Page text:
I ran across these old photos where I was experimenting with objects on old textbook images. They seem appropriate, somehow, for the adventure I’m about to set off on. I’m leaving for the Sitka Center for Art and Ecology this weekend to work with Julia D’Amario on a set of prints. It is exhilarating and terrifying to think of being away from my little boys (6, 4, 2) for two weeks, to be able to focus in a way that I haven’t been able to in a loooooong time. I’ll probably return to my way of processing/journaling/photographing more consistently. Which means that I’m likely to be updating th’blog more frequently for the stuff that fits here, too. Stay tuned!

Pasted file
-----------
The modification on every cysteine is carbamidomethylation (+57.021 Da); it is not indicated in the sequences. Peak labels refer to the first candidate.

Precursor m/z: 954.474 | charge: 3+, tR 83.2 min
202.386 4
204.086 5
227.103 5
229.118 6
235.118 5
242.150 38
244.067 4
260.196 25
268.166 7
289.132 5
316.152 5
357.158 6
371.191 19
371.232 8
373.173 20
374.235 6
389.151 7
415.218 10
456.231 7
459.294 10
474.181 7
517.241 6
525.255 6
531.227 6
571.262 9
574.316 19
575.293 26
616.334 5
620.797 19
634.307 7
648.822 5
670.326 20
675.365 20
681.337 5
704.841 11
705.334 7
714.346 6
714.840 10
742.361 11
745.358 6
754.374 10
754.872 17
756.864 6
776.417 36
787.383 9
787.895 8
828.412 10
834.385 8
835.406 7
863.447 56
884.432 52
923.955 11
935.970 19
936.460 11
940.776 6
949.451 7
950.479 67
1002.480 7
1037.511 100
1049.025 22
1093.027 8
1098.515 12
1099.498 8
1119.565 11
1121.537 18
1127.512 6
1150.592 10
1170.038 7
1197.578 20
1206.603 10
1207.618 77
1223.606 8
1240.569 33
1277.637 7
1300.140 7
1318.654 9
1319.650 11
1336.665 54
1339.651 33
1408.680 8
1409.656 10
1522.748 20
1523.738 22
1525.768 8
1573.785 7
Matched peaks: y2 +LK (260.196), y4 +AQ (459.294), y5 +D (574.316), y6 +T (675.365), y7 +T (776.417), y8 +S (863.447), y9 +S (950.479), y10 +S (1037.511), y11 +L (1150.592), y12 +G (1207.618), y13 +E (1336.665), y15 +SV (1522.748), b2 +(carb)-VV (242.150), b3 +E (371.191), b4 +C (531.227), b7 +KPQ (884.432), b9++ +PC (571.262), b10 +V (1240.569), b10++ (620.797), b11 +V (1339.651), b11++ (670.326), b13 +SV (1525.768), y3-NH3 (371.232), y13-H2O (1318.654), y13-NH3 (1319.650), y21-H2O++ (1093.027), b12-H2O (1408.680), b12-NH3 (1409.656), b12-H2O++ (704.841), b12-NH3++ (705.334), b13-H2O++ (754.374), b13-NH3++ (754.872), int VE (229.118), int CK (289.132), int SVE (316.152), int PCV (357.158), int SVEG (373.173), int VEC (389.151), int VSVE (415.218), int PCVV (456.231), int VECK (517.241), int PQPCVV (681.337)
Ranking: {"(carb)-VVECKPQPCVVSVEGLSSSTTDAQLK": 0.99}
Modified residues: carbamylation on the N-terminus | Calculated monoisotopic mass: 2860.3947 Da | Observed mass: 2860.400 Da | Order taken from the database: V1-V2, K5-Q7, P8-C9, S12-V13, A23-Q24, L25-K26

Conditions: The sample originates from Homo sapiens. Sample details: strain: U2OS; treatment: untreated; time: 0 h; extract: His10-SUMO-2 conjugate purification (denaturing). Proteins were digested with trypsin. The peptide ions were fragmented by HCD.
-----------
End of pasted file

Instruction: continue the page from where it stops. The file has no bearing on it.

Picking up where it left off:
I just came from an alien landscape (to midwestern-born, northwest-coast-living me, that is) and am left with strong color memory. It was a sage-brush desert on the eastern side of Washington, where sinkholes drop out of dry earth into water and so sprout incongruous tufts of green against the more subdued pastels of the arid plants’ palette (sage green, of course, and dusty pink and moony blue-green and yellow yellow yellow… yellow-green and vibrant orange also come from tiny but powerful lichen that grow on rock faces). Soap Lake, which is considered to be an inland sea because of its salt content, crusts its edges with sulfurous yellow and white crystals over slimy dark mud. People with hopes toward the healing reputation of the mineral rich water gather in waist deep water and shift their feet back and forth. Some join hands, some set up low slung beach chairs in the shallows and soak it in as they gaze at the pale brown cliffs, the hot blue sky. We swam in another place– Park Lake– a deep and dark and cold one with enormous rocks pushing up out of the glassy surface. Tiny plants or algae or pollen (not sure which) made a cosmic pulse of the top few inches of water– bright light green dashes and dots tumbling through black.